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Decision No. 12,572

In the Matter of the Appeal of JOHN P. MAGUIRE, CECILE MAGUIRE, JOHN W. GALLAGHER, PHYLLIS GALLAGHER, and HAROLD SYLVESTER, from actions of the Board of Education of Minerva Central School District, relating to a bond issue.

Decision No. 12,572

(August 26, 1991)

Hinman, Straub, Pigors & Manning, P.C., attorneys for respondent, Bernard T. McCann, Esq., of Counsel

SOBOL, Commissioner.--Petitioners are residents of the Minerva Central School District and bring this appeal complaining of actions taken by the Board of Education relating to a bond issue which was voted upon and approved by district voters on June 5, 1990, as well as respondent's decision to allow two teachers to continue employment in the district. Petitioners request that I issue an order directing that the vote on the bond issue be annulled and that another vote be conducted to determine whether the bonds should be issued. Petitioners requested a stay of further proceedings by respondent and that request we denied in a decision dated June 24, 1991. The appeal must be dismissed.

On June 5, 1990, a vote was conducted by the Board of Education of the Minerva Central School District relating to a proposition to issue bonds to fund a capital construction project. The voters present and voting at that meeting determined to approve the proposition by a vote of 226 in favor, and 138 opposed. There were 4 void ballots. Petitioners contend that respondent failed to give proper legal notice in advance of the June 5, 1990 vote on the proposition relating to the bond issue. Petitioners allege that there were no legal notices posted, and that the June 5 vote succeeded an April vote on a similar issue without an appropriate time having intervened between the two votes. Petitioners also allege that in February, 1990 the senior class went on a trip to Cancun, Mexico. Petitioners allege that certain students engaged in excessive consumption of alcohol and that two teachers who were chaperons on the trip did not provide proper supervision. Petitioners allege that respondent has not acted to terminate the services of these teachers as requested by some district residents.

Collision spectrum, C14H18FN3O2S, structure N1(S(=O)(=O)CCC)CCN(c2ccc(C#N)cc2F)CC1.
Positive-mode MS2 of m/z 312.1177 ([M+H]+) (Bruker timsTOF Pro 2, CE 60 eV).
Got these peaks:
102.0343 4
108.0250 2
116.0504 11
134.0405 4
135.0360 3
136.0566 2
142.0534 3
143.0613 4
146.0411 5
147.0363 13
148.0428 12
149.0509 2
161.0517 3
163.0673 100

Respondent contends that this appeal, having been commenced by service of the appeal upon a board member on December 13, 1990, is not timely to review the results of the bond issue vote which occurred on June 5, 1990, more than six months before the appeal was commenced. The provisions of 8 NYCRR '275.16 require that an appeal be commenced within thirty days of the action complained of by the petitioner. Petitioners have offered excuses for the delay in initiating this appeal in the reply submitted in this matter. Petitioners generally allege that they were not represented by counsel, and that they were only able to obtain the handbook relating to appeals in August, 1990.

Apart from the fact that the excuse for the delay in initiating an appeal must appear in the petition, it is apparent that petitioners waited almost four months from their receipt of the handbook before commencing the appeal. Therefore, the appeal is untimely and must be dismissed (Appeal of Dwyer, 26 Ed Dept Rep 129; Appeal of Cook, 26 id. 132).

Furthermore, my review of the merits of the appeal would lead to the same

result. It is alleged by respondent and substantially confirmed by petitioners, that at any

given time there are approximately 450 voters eligible to vote on school district matters. Based on this figure, respondent alleges that approximately 81% of eligible voters voted at the special meeting on the bond issue. Respondent further alleges that if the remaining eligible voters had all voted in the negative, the vote would have still been sufficient to approve the bond issue.

The provisions of '2010 of the Education Law read as follows:

"The proceedings of no district meeting, annual or special, shall be held illegal for want of a due notice to all the persons qualified to vote thereat, unless it shall appear that the omission to give such notice was wilful and fraudulent."

There is no allegation or contention in this matter that the alleged failure by respondent to give the required notice of the meeting was in any way willful or fraudulent. Furthermore, the fact that over 80% of the eligible voters did present themselves to vote tends to support respondent's argument that the voters were not mislead, and had notice of the time and place of the vote on the bond issue. Under these circumstances, petitioners appeal would fail on the merits (Matter of Abel, 10 Ed Dept Rep 79). Petitioners' remaining arguments have been reviewed, but are also untimely and therefore the appeal must be dismissed.